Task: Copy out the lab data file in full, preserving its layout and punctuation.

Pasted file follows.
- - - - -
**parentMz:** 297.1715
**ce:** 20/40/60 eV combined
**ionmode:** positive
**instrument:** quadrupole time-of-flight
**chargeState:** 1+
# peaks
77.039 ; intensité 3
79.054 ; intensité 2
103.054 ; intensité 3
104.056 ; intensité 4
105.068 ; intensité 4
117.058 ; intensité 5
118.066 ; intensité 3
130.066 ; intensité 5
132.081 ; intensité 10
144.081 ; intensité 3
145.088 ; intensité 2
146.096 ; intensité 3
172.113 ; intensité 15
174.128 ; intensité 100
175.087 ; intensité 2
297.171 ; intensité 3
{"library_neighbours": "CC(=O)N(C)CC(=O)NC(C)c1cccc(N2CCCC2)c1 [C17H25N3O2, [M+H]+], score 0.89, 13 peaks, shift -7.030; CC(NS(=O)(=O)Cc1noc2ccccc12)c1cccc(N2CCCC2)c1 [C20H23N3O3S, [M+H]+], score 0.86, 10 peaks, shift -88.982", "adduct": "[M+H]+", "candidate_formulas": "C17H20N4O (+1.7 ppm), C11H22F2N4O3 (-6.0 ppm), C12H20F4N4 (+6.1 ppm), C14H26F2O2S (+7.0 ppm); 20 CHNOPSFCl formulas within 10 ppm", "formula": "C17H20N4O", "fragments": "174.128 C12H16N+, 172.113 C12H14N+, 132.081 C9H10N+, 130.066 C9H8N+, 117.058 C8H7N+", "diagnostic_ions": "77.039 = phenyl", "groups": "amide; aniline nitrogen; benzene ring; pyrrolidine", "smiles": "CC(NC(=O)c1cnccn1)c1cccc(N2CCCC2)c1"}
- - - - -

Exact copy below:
**parentMz:** 297.1715
**ce:** 20/40/60 eV combined
**ionmode:** positive
**instrument:** quadrupole time-of-flight
**chargeState:** 1+
# peaks
77.039 ; intensité 3
79.054 ; intensité 2
103.054 ; intensité 3
104.056 ; intensité 4
105.068 ; intensité 4
117.058 ; intensité 5
118.066 ; intensité 3
130.066 ; intensité 5
132.081 ; intensité 10
144.081 ; intensité 3
145.088 ; intensité 2
146.096 ; intensité 3
172.113 ; intensité 15
174.128 ; intensité 100
175.087 ; intensité 2
297.171 ; intensité 3
{"library_neighbours": "CC(=O)N(C)CC(=O)NC(C)c1cccc(N2CCCC2)c1 [C17H25N3O2, [M+H]+], score 0.89, 13 peaks, shift -7.030; CC(NS(=O)(=O)Cc1noc2ccccc12)c1cccc(N2CCCC2)c1 [C20H23N3O3S, [M+H]+], score 0.86, 10 peaks, shift -88.982", "adduct": "[M+H]+", "candidate_formulas": "C17H20N4O (+1.7 ppm), C11H22F2N4O3 (-6.0 ppm), C12H20F4N4 (+6.1 ppm), C14H26F2O2S (+7.0 ppm); 20 CHNOPSFCl formulas within 10 ppm", "formula": "C17H20N4O", "fragments": "174.128 C12H16N+, 172.113 C12H14N+, 132.081 C9H10N+, 130.066 C9H8N+, 117.058 C8H7N+", "diagnostic_ions": "77.039 = phenyl", "groups": "amide; aniline nitrogen; benzene ring; pyrrolidine", "smiles": "CC(NC(=O)c1cnccn1)c1cccc(N2CCCC2)c1"}